Boeing chief executive Dave Calhoun said there could be “supply constraints” from the summer after a “more robust” recovery than expected from the slowdown in the aviation during the pandemic.
Mr Calhoun added that he expects Boeing to be able to deliver the “lion’s share” of around 100,787 planes in stock due to production flaws and weakened demand.
With pleasure travel to the United States becoming “gangbusters” and carriers having to rehire and rebuild their networks and supply chains, Calhoun highlighted likely supply constraints for some time.
“I think that will mean that this is a healthy recovery and that they will return to previous price levels as soon as possible,” Calhoun added.
Boeing is working to emerge from a safety scandal following two fatal crashes to its 737 Max airliner and a collapse in air travel during the pandemic.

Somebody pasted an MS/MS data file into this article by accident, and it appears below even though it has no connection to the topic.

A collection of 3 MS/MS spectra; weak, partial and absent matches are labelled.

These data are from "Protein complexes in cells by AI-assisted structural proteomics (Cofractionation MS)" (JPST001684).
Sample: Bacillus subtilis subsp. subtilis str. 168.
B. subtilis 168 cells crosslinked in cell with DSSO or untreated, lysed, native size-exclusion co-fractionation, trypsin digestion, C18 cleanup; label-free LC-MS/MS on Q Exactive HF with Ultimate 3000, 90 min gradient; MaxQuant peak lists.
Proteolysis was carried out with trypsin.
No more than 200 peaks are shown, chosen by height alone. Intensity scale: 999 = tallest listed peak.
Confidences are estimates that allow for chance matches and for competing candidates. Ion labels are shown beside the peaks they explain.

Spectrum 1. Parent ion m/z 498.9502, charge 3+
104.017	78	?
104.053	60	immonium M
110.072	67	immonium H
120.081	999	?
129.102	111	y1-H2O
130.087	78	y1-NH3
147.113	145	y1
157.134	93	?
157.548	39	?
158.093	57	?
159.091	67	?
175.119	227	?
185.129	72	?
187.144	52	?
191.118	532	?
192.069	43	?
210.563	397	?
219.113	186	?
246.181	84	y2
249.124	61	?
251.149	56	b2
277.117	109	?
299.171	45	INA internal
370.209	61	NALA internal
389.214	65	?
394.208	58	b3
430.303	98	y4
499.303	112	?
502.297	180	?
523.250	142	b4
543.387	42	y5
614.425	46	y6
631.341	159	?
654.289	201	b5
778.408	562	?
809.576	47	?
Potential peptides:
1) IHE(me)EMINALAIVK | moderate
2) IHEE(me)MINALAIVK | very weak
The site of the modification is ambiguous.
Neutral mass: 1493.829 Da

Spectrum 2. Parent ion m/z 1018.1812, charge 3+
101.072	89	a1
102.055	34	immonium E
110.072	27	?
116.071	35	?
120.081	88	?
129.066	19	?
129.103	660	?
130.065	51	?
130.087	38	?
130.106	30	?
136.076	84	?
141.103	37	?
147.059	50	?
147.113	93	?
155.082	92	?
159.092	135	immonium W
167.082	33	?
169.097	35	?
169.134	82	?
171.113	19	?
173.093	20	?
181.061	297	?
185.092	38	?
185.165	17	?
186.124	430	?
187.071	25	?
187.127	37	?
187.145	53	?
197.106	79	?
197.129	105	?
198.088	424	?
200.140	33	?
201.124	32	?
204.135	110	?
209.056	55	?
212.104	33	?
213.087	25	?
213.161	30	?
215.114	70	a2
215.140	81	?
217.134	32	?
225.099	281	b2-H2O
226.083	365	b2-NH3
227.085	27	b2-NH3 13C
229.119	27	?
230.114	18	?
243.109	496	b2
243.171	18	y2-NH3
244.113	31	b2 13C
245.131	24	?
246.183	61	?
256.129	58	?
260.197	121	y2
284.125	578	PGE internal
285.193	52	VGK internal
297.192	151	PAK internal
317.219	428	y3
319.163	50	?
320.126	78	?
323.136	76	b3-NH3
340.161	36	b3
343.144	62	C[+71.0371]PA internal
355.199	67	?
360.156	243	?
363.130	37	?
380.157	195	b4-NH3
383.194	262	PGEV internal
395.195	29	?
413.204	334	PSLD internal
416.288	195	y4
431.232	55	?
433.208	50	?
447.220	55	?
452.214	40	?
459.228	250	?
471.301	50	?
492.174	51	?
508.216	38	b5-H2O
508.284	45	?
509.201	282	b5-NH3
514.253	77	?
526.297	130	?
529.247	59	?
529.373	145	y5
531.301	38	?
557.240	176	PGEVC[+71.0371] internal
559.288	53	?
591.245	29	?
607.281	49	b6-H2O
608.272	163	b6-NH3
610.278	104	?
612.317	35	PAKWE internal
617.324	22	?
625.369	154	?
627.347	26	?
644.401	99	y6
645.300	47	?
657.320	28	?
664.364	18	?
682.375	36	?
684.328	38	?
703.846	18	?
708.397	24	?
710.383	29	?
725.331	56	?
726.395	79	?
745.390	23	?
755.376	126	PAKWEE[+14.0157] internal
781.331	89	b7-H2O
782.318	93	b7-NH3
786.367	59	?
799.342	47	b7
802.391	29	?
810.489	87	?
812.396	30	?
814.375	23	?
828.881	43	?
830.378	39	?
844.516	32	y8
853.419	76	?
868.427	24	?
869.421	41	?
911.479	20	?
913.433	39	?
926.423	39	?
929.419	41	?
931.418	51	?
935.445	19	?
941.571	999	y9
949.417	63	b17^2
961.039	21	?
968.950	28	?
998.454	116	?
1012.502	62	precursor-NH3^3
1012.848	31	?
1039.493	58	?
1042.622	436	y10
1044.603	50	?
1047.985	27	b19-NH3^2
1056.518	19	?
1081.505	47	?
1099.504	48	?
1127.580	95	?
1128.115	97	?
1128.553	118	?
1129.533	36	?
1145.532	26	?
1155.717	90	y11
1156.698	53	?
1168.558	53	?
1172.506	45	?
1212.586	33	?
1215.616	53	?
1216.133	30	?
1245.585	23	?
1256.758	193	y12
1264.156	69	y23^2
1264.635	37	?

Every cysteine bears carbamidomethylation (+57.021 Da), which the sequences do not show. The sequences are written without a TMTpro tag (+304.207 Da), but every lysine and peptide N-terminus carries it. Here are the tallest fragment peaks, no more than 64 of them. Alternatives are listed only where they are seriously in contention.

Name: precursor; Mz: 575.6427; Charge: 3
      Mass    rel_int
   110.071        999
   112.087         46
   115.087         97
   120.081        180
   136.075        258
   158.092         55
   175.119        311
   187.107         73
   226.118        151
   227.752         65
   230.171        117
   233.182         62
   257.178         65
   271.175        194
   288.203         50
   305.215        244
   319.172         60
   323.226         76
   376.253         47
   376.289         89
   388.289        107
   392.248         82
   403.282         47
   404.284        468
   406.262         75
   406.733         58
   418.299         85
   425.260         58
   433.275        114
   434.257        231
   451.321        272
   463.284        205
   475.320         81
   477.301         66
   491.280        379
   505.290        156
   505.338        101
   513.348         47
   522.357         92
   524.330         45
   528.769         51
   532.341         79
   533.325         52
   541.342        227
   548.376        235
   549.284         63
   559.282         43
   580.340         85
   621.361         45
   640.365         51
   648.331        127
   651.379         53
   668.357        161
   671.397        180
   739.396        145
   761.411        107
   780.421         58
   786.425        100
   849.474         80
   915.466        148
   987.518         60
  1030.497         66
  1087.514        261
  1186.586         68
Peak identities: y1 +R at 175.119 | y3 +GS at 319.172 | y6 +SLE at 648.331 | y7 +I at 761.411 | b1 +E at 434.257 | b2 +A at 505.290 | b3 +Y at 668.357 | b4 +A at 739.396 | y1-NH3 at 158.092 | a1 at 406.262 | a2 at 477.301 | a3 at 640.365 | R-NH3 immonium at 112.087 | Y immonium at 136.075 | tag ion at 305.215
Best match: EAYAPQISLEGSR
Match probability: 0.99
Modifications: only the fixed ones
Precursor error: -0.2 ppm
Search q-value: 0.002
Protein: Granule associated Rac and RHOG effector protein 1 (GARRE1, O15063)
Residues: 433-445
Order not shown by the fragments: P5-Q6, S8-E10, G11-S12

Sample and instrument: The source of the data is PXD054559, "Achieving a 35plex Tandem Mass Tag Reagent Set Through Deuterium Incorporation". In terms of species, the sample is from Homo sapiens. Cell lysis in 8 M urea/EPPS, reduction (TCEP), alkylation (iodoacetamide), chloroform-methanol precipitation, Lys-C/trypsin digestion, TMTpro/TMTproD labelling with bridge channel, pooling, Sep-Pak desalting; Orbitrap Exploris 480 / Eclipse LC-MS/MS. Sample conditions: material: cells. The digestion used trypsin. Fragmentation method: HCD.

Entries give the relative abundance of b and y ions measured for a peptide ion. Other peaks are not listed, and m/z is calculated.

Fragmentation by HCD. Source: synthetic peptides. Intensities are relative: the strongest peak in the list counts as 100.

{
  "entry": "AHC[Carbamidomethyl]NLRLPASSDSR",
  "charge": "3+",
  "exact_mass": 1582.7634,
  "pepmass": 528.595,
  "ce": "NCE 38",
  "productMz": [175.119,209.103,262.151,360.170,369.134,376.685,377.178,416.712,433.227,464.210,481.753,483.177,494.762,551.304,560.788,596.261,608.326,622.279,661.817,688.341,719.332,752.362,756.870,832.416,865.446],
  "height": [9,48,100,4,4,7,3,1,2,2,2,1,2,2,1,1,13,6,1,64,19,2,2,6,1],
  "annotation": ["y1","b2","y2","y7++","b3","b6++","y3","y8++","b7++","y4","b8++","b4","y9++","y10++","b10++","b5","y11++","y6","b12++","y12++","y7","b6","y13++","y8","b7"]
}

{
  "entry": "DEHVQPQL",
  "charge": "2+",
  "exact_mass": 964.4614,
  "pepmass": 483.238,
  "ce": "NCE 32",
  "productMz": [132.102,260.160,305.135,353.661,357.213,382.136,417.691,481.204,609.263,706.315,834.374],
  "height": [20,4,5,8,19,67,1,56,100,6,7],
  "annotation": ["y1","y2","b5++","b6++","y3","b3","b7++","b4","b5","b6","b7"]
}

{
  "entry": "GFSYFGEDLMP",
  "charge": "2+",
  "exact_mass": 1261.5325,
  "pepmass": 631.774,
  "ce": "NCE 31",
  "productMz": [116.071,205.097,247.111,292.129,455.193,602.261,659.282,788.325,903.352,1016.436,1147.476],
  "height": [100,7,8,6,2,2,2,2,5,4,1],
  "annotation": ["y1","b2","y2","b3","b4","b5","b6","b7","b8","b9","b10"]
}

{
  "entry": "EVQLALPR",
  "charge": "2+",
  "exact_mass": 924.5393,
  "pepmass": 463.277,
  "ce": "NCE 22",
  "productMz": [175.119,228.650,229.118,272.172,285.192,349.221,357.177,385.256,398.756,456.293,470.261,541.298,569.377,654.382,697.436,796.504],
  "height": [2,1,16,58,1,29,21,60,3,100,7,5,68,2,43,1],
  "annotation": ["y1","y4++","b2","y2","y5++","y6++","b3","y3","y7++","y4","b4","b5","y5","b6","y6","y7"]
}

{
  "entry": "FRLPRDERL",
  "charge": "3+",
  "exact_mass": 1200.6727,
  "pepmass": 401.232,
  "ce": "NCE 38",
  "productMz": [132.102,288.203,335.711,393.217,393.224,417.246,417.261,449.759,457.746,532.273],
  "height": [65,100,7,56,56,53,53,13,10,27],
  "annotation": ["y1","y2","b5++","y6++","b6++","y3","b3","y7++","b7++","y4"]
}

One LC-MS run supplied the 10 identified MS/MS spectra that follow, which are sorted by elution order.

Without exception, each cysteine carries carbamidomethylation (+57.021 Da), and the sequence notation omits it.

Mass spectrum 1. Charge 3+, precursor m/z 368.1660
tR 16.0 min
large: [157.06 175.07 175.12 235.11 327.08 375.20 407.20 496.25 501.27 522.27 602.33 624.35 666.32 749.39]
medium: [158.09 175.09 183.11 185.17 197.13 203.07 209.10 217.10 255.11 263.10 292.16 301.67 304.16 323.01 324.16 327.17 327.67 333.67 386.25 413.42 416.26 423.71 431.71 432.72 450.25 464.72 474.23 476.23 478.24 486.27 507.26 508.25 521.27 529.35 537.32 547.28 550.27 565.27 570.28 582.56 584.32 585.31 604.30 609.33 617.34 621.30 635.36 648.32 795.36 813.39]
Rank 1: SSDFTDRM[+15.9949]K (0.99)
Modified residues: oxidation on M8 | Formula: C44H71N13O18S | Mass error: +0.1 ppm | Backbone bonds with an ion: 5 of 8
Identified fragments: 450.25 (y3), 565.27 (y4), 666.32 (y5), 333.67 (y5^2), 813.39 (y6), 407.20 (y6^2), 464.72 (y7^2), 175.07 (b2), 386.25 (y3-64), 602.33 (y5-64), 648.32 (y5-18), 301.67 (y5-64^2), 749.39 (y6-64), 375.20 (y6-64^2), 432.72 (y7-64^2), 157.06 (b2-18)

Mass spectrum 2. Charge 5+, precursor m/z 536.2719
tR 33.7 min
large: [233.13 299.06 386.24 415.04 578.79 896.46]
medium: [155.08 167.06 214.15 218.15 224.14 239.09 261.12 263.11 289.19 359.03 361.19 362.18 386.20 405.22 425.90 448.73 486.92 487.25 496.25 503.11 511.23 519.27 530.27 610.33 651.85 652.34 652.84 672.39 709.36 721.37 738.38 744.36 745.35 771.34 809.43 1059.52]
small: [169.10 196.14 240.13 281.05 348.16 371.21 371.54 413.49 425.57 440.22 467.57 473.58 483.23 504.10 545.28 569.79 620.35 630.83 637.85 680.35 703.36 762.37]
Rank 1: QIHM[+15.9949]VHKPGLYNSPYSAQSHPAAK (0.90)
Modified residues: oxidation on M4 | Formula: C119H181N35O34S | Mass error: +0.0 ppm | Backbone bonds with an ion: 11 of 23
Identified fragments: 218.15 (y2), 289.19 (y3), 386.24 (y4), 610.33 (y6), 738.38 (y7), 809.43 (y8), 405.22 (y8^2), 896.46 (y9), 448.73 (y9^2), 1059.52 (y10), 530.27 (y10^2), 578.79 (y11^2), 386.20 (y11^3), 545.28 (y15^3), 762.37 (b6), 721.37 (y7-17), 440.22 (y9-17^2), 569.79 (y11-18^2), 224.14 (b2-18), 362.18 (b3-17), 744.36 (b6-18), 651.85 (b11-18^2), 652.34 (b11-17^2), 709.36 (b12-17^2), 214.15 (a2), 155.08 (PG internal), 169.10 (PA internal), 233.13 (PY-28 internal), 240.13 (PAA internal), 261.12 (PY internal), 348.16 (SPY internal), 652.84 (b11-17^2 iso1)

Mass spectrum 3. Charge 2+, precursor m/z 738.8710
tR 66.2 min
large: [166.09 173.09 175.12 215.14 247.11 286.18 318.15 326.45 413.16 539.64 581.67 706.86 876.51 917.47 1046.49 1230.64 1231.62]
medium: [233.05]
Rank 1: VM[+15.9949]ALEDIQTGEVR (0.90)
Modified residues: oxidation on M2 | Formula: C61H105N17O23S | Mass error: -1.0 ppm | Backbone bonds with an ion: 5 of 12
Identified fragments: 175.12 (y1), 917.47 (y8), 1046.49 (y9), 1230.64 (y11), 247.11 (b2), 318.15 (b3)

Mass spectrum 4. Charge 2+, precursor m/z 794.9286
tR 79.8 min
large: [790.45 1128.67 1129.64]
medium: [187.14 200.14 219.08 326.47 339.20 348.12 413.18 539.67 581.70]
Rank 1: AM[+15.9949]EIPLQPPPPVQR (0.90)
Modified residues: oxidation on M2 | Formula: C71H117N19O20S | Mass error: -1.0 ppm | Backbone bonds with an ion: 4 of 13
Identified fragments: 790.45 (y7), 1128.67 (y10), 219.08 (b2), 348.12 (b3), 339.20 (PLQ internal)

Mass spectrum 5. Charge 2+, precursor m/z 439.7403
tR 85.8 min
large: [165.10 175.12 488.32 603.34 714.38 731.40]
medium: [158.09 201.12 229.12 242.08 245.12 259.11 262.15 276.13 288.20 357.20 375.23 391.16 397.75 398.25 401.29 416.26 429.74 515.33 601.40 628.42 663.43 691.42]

It is also trying to decide the timing of its next new aircraft program, a multibillion-dollar dilemma that has sparked internal debate and put at stake the future of America’s largest exporter, industry insiders have said. .
Mr Calhoun said it would not be “that long” before Boeing announces its plans, but said the plane’s manufacturer is not rushing the decision.
Either way, Calhoun said efficiencies on the plane should be found during design and assembly, as the next quantum leap in engine technology is years away.
Separately, Calhoun cautioned against the U.S.-China trade relationship, saying he couldn’t predict when a “thaw” would open up aircraft deliveries to one of the country’s markets. fastest growing aviation in the world.
On Thursday, Reuters reported that Qatar Airways was weighing a potential order of 30 or more freighters, sparking interest from Boeing, which has started offering a freight version of its upcoming 777X airliner.
In April, the Gulf carrier said it was interested in a 777X freighter but had not been notified by Boeing of its intention to launch one.
Mr Calhoun objected to the uncertainty over demand and certification challenges for the 777X, saying there will “always be roads” for the mini-jumbo. But he added that Boeing’s board has yet to approve a cargo version.